The skins don’t add any bulk to your device, but they do bestow some nice benefits, like making them grippier to hold, and preventing scratches and fingerprints.

See the rest of the story at Business Insider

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Amazon asked cities that submitted an HQ2 proposal to provide endless data, including the price of an avocado at Whole Foods and the cost of a Starbucks tall coffee (AMZN)

amazon hq2 licNew York City’s rendering of HQ2 in Long Island City.NYCEDC

  • New York City’s 253-page HQ2 proposal to Amazon — posted online this week — reveals how much data the e-commerce giant requested from states and cities as it searched for the site of its second headquarters.
  • Amazon asked about everything from the cost of a Starbucks coffee to education systems to nearby weekend destinations in a 29-page request for information earlier this year. 
  • This trove of data Amazon collected during its HQ2 hunt could be valuable for the company in the future. 

As cities and states battled to win Amazon’s second headquarters, they provided the e-commerce giant with an overwhelming amount of data.

On Friday, it became clear just how much information Amazon wanted. On Monday, New York City posted its 253-page HQ2 proposal online. The city quickly took down the extensive proposal, but The New York Times downloaded the document before its removal and published it in full on Friday. 

Read more: New York finally revealed the HQ2 rendering that helped it win Amazon over to Long Island City

“After Amazon announced its shortlist in January, it gave cities a 29-page request for information that required far more precision and was more about practicalities than flash,” the Times reports. 

Amazon’s questions, as seen in the proposal, are truly far-reaching. And, New York City willingly provided the information. 

“Specify the cost of a basket of goods in your community,” reads one section. “The basket is from Whole Foods: gallon of 2% milk, loaf of whole wheat bread, and an avocado. Also, the cost of Starbucks tall coffee, movie ticket, monthly gym membership (individual) at a YMCA (if U.S.), dry cleaning of a shirt, and a gallon of gas.” 

New York City dutifully answered the questions — an avocado costs $1.25 whether purchased in Midtown West or in Long Island City, though you can get a slightly better deal on movie tickets at AMC in Manhattan than UA Kaufman in Queens ($16.29 versus $16.40). 

Here are just some of the things Amazon asked about: 

  • Demographics of the city, including professional breakdown, race, and education levels. 
  • “Big ideas” that could lead to partnerships between Amazon and education centers. The State University of New York suggested an “Amazon Scholars Program” to enroll Amazon employees in SUNY programs of their choice.  
  • Detailed information on education systems, from pre-kindergarten through colleges. New York City provided data such as average SAT scores, third graders’ performance levels on mathematics testing, and how close colleges are to proposed HQ2 sites.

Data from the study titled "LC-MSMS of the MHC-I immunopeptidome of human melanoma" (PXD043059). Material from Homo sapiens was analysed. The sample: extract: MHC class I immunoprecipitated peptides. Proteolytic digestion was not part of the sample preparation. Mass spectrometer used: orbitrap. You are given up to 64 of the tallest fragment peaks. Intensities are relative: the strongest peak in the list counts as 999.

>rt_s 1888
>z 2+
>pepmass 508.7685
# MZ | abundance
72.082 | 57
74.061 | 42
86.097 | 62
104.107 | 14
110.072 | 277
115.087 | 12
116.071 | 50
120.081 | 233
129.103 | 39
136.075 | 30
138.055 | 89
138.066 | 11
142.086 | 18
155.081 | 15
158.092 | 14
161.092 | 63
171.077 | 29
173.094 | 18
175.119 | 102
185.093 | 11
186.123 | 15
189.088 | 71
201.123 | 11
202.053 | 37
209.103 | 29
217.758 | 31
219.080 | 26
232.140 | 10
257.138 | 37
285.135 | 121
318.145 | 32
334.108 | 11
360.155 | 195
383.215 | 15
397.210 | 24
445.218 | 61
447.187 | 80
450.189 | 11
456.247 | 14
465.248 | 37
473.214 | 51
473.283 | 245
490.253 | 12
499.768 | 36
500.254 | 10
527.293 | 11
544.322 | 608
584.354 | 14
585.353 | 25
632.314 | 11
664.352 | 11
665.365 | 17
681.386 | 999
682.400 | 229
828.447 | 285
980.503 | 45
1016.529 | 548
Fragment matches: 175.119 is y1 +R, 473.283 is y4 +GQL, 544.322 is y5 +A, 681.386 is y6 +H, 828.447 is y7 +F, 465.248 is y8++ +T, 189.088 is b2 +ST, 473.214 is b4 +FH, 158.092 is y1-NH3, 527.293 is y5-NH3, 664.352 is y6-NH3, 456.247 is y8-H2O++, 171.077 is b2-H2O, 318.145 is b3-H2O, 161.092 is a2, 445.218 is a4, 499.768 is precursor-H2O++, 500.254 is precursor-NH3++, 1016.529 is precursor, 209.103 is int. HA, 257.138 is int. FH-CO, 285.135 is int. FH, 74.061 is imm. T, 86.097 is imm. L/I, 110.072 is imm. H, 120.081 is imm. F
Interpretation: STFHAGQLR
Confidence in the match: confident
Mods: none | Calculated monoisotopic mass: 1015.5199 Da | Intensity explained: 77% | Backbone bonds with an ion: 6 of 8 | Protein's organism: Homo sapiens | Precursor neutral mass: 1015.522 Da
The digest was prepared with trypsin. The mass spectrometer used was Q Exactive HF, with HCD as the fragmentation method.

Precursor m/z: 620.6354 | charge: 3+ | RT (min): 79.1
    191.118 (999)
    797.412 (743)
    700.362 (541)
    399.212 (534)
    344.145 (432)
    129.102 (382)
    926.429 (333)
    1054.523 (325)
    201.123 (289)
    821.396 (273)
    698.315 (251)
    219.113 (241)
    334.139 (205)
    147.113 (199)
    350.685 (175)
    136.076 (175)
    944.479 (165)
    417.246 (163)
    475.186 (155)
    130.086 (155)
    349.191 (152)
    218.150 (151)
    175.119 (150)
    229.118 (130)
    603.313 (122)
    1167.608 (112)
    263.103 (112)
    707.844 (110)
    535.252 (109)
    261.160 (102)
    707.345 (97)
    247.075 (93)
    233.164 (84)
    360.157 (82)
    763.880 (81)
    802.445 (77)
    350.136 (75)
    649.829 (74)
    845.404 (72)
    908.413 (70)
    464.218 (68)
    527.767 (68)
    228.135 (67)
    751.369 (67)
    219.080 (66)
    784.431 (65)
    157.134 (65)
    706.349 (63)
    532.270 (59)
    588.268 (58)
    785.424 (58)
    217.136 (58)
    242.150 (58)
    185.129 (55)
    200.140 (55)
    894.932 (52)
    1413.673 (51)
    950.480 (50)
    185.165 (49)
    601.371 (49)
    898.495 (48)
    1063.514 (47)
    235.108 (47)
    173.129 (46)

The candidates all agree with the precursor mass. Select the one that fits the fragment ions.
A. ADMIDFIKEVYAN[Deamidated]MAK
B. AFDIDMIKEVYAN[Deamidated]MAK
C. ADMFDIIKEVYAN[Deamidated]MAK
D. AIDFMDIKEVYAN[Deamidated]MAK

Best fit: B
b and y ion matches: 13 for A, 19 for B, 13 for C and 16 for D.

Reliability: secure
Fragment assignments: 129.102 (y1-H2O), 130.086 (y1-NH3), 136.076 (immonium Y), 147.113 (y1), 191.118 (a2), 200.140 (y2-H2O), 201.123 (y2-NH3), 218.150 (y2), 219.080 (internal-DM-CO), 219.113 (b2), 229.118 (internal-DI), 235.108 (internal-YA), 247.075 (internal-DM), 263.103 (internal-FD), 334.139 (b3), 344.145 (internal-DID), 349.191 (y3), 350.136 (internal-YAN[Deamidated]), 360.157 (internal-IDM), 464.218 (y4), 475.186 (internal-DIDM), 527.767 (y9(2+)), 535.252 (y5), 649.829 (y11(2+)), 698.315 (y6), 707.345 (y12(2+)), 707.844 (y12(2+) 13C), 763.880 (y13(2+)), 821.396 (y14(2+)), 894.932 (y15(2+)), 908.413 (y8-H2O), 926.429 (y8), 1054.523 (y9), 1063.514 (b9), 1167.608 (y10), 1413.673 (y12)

• “Quality of life” measures including health and fitness opportunities, hate crimes, weekend travel destinations, and the cost of living. The proposal highlights SoulCycle, notes that hate crimes are on the decline, and suggests that Amazon employees can visit Dia: Beacon or Fire Island on the weekend. 
  • Community challenges. New York City’s biggest challenges — according to the proposal — are inequality, transportation, and sustainability. 
  • Extensive real estate and zoning information on potential sites for HQ2. Amazon asked for details down to utility providers, parking options, and nearby restaurants. 
  • Tax policies and government organizations. That includes how taxes will impact employees, with New York City estimating that New York city and state taxes will deduct $9,060 from an Amazon worker earning $100,000 annually. 

The depth of the data requested by Amazon is especially interesting because the company likely collected similarly extensive information on all of its 20 HQ2 finalists. This trove of data could be valuable for the company moving forward. 

“Amazon has a godlike view of what’s happening in digital commerce, and now cities have helped give it an inside look at what’s happening in terms of land use and development across the US,” Stacy Mitchell, a director of the Institute for Local Self-Reliance, a think tank based in Washington, DC, told Business Insider’s Hayley Peterson in November.

“Amazon will put that data to prodigious use in the coming years to expand its empire,” she continued. 

Exclusive FREE Slide Deck: Future of Retail:AI by Business Insider Intelligence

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Facebook quietly killed its Building 8 skunkworks unit as it reshuffles its cutting-edge experiments and hardware (FB)

Facebook has killed off its Building 8 skunkworks lab following a significant reshuffle of its experimental projects and hardware units.

The super-secretive organization was inspired by DARPA, and billed itself as a unit dedicated to building “new, category-defining consumer hardware products.” In its buzzy heyday, it worked on far-out projects like brain-scanning tech and skin sensors. It was a moonshot factory, in other words, in the same vein as Google’s X.

But things have now changed. Some of its most experimental projects have been shunted over to a new division, the Facebook Reality Labs, and its hardware segment has been rebranded as Portal following the launch of Facebook’s home video-chat device.